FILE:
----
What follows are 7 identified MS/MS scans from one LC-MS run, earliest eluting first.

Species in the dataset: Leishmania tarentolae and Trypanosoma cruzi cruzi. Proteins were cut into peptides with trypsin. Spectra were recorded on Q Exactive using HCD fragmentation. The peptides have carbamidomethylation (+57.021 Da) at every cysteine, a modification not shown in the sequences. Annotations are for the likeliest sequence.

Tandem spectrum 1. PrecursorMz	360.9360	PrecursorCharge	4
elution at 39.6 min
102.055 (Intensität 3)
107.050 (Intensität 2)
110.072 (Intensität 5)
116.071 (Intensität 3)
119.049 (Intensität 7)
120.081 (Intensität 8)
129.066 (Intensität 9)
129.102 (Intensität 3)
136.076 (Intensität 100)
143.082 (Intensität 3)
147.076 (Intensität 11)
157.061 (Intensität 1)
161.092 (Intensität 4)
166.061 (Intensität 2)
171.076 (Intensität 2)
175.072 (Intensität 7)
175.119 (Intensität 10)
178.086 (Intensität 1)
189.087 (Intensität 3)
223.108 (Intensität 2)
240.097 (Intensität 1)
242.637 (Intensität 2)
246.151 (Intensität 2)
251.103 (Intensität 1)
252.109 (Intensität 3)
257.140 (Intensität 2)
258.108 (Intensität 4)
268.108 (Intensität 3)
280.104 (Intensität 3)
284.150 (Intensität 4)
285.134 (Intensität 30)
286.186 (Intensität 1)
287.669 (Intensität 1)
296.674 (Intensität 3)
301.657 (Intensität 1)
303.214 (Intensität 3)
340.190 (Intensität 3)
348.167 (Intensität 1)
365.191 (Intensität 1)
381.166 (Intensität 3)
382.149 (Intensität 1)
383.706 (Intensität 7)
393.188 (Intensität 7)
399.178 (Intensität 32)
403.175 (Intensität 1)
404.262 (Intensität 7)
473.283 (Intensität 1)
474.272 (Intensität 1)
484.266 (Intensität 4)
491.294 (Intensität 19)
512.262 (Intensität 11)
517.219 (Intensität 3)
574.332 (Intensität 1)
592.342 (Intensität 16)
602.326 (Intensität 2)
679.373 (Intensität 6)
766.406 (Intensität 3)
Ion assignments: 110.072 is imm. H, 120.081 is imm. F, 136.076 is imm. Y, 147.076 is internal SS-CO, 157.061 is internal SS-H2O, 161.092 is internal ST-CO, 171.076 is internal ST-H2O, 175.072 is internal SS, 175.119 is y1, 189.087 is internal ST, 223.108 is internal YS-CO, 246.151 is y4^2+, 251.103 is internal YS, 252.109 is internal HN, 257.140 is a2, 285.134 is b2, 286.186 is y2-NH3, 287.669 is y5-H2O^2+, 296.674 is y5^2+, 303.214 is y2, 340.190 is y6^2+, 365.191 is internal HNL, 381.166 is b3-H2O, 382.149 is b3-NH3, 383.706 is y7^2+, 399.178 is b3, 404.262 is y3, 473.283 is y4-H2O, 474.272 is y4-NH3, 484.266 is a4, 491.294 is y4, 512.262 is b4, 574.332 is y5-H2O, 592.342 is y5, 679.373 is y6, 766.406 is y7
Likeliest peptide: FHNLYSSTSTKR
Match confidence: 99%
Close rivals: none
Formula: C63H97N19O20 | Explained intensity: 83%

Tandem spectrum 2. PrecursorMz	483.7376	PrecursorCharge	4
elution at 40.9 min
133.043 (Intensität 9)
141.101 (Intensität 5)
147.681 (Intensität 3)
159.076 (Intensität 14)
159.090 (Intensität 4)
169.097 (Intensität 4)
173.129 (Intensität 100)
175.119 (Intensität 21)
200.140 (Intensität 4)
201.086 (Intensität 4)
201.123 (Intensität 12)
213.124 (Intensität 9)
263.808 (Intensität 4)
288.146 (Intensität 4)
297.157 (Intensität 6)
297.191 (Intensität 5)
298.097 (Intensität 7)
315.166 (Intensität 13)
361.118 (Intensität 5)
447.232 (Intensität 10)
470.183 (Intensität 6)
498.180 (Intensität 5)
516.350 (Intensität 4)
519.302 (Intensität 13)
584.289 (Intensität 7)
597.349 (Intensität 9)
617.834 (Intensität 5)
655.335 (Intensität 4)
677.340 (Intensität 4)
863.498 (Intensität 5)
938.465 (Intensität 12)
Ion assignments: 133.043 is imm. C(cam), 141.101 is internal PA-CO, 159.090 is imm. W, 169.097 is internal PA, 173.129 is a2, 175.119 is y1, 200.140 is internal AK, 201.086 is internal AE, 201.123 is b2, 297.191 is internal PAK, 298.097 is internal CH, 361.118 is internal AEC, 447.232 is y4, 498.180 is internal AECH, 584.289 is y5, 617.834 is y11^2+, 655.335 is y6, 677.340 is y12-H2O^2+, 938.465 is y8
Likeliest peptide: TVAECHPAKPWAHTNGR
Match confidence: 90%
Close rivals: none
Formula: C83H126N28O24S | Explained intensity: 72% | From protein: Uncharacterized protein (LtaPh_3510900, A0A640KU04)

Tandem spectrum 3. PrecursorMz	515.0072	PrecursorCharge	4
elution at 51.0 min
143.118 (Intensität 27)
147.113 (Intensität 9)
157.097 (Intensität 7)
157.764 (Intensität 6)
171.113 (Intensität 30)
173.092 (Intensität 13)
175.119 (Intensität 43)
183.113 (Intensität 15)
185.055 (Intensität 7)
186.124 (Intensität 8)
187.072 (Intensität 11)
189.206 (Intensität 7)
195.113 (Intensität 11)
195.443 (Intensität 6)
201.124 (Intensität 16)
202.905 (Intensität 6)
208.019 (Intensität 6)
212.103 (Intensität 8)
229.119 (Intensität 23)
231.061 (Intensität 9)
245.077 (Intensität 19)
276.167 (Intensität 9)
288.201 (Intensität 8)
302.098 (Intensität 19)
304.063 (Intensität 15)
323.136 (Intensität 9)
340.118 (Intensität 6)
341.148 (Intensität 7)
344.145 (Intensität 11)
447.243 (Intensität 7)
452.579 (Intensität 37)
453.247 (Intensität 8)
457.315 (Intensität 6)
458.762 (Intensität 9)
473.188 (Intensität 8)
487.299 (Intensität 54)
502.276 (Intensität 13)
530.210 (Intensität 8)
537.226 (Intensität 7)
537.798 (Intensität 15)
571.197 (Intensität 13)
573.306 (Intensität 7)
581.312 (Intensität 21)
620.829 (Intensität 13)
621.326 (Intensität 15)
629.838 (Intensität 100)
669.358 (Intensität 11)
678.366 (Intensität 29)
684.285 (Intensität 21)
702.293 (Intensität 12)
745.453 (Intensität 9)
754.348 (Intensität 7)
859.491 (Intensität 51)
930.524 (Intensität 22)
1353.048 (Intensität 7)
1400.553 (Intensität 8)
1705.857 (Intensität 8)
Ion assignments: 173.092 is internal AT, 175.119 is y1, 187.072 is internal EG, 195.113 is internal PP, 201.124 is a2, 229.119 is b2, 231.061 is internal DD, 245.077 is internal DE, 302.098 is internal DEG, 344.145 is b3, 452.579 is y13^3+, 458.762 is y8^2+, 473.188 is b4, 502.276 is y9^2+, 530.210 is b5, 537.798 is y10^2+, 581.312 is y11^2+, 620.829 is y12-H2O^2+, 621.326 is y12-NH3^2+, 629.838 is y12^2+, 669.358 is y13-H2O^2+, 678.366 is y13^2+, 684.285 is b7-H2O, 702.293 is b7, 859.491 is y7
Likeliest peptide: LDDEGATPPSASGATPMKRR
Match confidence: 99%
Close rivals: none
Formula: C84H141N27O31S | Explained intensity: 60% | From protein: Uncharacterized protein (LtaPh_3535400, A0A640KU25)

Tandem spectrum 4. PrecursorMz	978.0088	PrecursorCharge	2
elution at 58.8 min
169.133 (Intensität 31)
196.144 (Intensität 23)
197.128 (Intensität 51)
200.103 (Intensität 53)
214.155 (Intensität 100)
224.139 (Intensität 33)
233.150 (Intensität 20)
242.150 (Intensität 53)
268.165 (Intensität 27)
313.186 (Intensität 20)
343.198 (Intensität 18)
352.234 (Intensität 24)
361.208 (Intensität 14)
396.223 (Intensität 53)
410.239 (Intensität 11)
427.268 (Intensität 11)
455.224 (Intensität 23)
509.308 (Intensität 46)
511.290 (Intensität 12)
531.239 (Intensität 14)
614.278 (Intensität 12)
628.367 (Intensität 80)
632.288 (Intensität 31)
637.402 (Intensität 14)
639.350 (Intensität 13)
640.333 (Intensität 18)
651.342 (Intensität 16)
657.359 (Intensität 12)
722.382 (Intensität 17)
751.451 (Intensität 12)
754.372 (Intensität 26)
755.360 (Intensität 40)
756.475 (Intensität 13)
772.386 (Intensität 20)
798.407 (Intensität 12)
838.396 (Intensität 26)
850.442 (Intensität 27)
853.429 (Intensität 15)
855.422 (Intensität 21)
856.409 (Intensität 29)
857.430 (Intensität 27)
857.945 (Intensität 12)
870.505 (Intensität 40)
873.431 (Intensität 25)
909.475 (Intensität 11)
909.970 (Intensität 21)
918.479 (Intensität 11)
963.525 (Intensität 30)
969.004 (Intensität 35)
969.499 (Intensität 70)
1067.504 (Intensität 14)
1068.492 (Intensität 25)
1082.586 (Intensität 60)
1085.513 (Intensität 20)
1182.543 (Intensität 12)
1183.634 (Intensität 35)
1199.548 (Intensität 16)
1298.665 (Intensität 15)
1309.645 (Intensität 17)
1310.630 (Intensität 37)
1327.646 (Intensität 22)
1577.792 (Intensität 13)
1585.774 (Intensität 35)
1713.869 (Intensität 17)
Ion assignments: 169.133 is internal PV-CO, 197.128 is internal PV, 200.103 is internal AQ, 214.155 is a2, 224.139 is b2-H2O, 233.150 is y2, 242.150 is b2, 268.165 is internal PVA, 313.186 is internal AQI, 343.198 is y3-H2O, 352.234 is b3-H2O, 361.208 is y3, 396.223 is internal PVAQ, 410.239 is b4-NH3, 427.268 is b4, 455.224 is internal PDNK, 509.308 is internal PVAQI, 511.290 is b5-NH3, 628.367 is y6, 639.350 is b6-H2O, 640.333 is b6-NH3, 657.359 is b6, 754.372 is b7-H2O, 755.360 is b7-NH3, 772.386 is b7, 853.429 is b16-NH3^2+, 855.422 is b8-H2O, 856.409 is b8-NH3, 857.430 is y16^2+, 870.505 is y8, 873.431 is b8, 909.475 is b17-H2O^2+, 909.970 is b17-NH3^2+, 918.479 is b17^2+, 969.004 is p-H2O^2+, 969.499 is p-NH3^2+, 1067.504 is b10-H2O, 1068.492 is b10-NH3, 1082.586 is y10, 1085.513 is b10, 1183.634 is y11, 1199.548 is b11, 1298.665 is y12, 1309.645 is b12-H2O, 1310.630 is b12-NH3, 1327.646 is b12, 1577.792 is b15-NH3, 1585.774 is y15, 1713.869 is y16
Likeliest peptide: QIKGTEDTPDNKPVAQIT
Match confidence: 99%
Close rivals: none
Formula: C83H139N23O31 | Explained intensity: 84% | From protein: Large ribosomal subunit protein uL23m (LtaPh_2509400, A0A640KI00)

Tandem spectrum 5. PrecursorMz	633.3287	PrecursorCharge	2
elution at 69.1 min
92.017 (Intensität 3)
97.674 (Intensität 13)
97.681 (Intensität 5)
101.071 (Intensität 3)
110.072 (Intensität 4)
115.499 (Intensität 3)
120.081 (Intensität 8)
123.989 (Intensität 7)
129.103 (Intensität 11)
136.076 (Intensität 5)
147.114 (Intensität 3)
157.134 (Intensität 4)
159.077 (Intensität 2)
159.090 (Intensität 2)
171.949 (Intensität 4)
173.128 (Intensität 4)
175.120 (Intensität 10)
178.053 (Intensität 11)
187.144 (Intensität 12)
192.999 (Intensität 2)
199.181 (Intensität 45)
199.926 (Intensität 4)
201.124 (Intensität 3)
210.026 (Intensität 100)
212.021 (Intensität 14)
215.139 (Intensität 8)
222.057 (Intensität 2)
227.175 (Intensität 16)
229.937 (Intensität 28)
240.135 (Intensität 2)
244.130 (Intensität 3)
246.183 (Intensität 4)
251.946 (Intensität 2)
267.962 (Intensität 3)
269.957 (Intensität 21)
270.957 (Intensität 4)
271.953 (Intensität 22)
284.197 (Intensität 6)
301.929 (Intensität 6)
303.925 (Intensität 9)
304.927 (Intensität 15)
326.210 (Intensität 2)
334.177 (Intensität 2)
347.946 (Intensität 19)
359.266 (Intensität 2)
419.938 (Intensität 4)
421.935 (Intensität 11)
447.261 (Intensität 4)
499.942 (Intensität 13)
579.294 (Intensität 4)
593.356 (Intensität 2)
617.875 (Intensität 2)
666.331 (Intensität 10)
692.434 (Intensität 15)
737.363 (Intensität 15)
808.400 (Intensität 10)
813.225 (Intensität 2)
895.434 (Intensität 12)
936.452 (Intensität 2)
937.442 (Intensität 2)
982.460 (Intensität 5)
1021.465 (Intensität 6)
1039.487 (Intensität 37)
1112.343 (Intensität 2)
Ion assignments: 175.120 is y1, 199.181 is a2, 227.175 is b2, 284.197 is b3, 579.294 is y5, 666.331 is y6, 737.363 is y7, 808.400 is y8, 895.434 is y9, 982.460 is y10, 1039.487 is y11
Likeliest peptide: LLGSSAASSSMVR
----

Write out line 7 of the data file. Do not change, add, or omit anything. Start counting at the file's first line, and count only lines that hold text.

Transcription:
110.072 (Intensität 5)